On whether there are concerns that CAI’s efforts to help other airports build and operate better could eventually impact Changi’s competitiveness, Mr Liew said: “People ask me this and I tell them that it’s not a zero-sum game.”
Working with airports globally gives the Changi team a better understanding of industry dynamics and challenges, he said.
“We know (first-hand) what’s happening in Brazil, Abu Dhabi, China, India, because we are there, working with them. We see how they operate, how they are growing, the challenges they face,” Mr Liew said, adding that such experiences provide invaluable lessons for the Singapore team.
Such ventures also provide a good opportunity for Changi to work directly with airlines based in overseas markets to promote air links and services to and from Singapore, Mr Liew said.
“At the end of the day, if we can mobilise the competency and expertise of Changi Airport – the best airport in the world – we can make a lot of money,” he said.


source : https://tinyurl.com/yc57djg7



From open data to biometric processing

Sydney Airport’s new technology strategy starting to pay off

Australia’s busiest airport currently handles 42.5 million passengers and as traffic continues to grow, technology is playing an increasingly important role in ensuring that both the customer experience and operational efficiency improve at Sydney Airport.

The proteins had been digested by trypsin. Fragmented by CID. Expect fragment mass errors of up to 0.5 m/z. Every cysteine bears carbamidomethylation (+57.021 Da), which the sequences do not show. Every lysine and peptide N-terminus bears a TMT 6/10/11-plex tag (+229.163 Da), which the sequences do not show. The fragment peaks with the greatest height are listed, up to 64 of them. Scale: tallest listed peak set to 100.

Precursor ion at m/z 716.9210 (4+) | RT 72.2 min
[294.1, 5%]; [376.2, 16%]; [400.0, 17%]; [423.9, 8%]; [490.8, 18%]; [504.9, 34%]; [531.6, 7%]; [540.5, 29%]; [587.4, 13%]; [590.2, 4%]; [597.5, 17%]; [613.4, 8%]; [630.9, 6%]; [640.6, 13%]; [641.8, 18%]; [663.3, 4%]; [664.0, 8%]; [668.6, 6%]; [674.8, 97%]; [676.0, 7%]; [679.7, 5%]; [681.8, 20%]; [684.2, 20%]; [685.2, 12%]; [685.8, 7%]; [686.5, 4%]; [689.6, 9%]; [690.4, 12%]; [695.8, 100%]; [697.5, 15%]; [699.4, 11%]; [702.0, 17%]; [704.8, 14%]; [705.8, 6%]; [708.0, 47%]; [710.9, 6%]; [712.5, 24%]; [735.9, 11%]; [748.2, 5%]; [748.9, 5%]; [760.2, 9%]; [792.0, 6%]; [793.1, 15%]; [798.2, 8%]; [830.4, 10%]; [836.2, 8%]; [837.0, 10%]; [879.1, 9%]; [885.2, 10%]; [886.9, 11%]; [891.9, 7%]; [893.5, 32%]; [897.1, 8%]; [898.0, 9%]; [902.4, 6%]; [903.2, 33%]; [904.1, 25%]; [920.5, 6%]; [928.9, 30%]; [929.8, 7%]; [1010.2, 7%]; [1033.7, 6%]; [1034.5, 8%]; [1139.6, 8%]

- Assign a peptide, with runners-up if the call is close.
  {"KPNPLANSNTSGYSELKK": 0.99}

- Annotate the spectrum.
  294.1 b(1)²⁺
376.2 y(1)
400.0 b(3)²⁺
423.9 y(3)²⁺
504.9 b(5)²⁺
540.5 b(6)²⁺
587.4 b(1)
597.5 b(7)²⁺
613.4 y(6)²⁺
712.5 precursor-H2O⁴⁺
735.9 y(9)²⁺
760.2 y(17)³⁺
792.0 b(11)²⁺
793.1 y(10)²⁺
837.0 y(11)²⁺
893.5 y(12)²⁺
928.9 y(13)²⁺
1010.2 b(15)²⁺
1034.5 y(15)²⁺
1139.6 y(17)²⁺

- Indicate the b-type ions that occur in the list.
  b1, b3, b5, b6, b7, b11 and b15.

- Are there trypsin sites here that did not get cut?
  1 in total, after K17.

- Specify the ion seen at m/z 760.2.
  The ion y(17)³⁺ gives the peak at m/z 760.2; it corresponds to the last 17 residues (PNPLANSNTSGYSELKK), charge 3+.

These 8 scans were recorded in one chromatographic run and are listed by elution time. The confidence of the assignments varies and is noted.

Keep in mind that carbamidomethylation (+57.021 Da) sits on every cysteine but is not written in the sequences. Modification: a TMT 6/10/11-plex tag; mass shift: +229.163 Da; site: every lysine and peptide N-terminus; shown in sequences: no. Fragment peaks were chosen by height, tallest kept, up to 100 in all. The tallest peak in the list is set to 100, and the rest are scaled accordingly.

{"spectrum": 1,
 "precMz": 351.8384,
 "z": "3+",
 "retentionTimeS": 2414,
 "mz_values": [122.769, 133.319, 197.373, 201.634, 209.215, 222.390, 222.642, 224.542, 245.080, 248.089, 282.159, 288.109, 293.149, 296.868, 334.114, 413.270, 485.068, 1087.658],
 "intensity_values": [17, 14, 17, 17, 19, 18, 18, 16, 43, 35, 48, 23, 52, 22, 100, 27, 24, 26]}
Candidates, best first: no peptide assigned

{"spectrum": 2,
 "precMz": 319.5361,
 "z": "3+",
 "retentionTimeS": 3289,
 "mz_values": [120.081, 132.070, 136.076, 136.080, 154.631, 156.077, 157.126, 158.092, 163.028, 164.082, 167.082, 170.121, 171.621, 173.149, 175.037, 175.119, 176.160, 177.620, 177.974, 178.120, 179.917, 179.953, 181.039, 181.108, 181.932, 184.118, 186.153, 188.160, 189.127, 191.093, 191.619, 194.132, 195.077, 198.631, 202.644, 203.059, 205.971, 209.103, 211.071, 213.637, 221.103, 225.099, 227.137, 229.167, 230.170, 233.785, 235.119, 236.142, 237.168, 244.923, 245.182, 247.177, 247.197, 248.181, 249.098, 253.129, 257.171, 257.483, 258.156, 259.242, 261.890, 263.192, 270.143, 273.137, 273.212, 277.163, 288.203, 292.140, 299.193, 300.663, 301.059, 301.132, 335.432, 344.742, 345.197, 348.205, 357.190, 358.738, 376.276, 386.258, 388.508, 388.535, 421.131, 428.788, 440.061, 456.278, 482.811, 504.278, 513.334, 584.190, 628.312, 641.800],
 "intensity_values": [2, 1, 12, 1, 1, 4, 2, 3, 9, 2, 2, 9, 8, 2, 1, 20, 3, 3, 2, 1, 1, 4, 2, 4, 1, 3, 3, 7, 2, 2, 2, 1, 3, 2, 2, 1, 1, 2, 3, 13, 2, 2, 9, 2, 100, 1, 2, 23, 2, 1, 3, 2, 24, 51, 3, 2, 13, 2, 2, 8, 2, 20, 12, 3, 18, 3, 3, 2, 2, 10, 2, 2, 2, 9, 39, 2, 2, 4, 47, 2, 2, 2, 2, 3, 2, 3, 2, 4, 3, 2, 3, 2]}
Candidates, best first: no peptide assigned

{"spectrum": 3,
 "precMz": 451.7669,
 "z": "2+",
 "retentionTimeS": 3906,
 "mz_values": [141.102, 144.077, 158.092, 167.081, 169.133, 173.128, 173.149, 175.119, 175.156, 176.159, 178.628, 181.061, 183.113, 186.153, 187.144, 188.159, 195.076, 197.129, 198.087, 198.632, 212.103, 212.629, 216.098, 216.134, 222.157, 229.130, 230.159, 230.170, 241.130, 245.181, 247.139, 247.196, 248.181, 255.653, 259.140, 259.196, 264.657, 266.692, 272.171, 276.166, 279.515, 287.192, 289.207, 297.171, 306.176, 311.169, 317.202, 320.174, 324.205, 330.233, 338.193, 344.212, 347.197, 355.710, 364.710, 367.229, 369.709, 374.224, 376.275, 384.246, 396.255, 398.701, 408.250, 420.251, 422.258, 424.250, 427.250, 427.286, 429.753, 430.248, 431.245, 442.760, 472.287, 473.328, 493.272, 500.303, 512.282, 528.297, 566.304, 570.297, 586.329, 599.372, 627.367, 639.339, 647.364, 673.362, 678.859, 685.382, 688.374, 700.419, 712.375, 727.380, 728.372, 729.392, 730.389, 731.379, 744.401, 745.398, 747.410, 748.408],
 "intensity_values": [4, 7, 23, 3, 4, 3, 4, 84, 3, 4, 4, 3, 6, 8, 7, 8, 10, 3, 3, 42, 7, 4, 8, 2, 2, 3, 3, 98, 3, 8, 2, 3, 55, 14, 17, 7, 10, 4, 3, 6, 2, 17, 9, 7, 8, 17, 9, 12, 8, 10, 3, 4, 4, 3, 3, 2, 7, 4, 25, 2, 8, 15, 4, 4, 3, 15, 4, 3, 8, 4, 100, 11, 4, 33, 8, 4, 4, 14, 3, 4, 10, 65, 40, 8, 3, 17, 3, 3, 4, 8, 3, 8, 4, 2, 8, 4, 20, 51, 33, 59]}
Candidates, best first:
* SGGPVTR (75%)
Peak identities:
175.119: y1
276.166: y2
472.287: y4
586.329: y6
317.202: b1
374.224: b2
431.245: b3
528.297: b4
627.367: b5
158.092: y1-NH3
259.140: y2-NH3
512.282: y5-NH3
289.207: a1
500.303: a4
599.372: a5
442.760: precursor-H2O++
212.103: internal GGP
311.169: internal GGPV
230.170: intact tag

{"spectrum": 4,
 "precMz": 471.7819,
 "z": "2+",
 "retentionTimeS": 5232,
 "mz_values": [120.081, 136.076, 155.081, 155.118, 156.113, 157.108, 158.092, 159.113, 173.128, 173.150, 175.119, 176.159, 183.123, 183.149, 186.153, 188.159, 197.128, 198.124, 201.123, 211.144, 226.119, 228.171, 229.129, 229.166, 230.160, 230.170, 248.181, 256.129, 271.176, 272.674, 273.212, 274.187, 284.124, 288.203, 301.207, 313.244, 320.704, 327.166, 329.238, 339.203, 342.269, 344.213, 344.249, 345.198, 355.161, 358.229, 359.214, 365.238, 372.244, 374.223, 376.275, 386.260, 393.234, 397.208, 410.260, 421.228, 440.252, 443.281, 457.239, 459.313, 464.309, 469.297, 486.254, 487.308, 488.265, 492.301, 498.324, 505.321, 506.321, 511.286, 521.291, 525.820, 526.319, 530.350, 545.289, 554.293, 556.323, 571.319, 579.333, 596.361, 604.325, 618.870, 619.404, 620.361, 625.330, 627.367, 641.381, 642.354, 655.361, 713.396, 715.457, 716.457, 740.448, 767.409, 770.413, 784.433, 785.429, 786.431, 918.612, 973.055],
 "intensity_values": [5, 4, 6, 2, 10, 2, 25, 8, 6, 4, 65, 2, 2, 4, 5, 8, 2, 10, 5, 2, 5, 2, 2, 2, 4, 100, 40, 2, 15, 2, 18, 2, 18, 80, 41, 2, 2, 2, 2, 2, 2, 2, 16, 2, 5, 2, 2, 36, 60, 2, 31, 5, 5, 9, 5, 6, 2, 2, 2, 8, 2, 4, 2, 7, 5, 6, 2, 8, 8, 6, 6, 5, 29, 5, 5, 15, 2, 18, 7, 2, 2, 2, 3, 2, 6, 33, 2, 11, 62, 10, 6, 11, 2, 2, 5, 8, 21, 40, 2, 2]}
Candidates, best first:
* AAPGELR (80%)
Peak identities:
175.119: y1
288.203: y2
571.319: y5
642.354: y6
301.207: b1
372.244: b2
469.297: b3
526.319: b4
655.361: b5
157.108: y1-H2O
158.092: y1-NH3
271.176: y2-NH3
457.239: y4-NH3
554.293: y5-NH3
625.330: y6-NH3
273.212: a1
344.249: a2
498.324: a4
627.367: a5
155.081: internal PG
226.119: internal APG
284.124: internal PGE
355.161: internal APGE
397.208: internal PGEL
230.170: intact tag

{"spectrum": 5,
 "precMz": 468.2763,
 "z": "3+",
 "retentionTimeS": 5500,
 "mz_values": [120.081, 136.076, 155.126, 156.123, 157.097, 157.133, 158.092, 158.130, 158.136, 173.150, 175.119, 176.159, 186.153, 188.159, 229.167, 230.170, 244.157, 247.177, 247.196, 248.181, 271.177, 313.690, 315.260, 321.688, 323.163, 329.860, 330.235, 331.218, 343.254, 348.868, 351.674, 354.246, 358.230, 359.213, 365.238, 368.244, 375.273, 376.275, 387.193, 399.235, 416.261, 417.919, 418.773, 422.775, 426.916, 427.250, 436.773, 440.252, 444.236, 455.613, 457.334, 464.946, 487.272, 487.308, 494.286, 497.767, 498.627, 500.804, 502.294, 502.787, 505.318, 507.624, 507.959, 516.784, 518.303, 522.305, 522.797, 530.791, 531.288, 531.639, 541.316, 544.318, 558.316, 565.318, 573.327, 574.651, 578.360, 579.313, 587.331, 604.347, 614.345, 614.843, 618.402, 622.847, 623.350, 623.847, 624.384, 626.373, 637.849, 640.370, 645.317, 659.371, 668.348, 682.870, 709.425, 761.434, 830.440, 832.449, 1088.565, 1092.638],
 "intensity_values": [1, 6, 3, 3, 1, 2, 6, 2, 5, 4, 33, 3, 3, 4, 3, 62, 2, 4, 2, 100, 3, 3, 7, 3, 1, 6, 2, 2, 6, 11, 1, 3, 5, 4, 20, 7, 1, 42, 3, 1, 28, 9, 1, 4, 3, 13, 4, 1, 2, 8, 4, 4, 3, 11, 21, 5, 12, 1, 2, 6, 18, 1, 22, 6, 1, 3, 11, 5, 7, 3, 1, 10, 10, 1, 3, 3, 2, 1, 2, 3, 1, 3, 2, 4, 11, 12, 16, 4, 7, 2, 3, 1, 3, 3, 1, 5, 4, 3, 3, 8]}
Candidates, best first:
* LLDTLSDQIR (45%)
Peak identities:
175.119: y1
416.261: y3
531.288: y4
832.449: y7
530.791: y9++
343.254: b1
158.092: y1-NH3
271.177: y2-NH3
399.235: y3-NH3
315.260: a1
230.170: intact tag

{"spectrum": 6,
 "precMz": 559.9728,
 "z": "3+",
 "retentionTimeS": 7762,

A new technology strategy, which was devised following the appointment of Stuart Rattray as General Manager Technology in 2015, is at the centre of these efforts.

“We started our new technology strategy with a view to having the customer experience at the core, but we also recognised that there are other stakeholders involved in that customer experience and how we deliver value to our customers,” Rattray told FTE.

Like many others, Sydney Airport has been investing in self-service technologies such as kiosks and bag drops, but the approach to using open data is certainly a more distinctive element of its plans. As part of this “open data strategy”, as Rattray terms it, Sydney Airport has just become the first organisation outside of China to introduce the indoor Baidu Maps app to better help passengers navigate the airport’s terminals. Popular among Chinese consumers, the app provides intuitive navigation at various public venues across China. Now, Sydney Airport has been added to the list, adding value to those passengers flying to any of the 15 Chinese destinations served from Sydney.